In February, precious little seems to be growing in the woods. Except lichen.
In February, precious little seems to be growing in the woods. Except lichen. Lichen are a complex of algae and fungi that live together symbiotically, even in the dead of winter. The algae produce energy from sunlight and capture nitrogen from the air, while the fungi create a protective structure for the algae. Lichen absorb water and nutrients directly from the air. Lichen can also absorb pollutants from the air, so have been used for more than a century as indicators of air quality. I often spot lichen on wood—the wood only provides a surface to grow on but not any nutrients—which the lichen will slowly break down. Expanding by as little as a few millimeters a year, lichen are often long-lived and may be some of the oldest living organisms on the planet.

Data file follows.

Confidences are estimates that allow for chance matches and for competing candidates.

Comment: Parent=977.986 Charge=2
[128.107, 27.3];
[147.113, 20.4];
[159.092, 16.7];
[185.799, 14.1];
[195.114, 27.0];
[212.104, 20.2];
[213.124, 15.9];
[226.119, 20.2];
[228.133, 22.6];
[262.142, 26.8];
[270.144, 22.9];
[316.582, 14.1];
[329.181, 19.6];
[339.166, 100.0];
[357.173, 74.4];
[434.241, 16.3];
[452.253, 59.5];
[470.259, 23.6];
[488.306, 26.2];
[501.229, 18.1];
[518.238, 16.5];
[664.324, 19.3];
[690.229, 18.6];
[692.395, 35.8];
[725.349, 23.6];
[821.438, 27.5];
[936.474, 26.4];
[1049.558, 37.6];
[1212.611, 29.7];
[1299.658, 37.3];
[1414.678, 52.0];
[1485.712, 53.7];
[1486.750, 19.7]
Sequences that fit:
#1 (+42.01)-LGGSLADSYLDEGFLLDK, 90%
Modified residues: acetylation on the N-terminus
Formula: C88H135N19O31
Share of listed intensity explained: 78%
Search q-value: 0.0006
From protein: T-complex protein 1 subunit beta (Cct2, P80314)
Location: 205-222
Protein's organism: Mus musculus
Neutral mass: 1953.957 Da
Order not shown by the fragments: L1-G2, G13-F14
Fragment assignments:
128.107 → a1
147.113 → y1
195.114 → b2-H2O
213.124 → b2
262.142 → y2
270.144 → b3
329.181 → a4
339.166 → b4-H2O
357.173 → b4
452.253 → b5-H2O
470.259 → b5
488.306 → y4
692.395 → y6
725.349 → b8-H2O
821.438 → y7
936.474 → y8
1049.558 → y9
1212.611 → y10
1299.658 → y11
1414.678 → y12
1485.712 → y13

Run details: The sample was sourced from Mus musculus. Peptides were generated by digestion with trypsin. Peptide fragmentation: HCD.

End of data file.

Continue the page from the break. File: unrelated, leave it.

Anne Marie Ruff Grewal is a writer, editor and environmentalist who has recently published her second novel, Beneath the Same Heaven—a story of love and terrorism.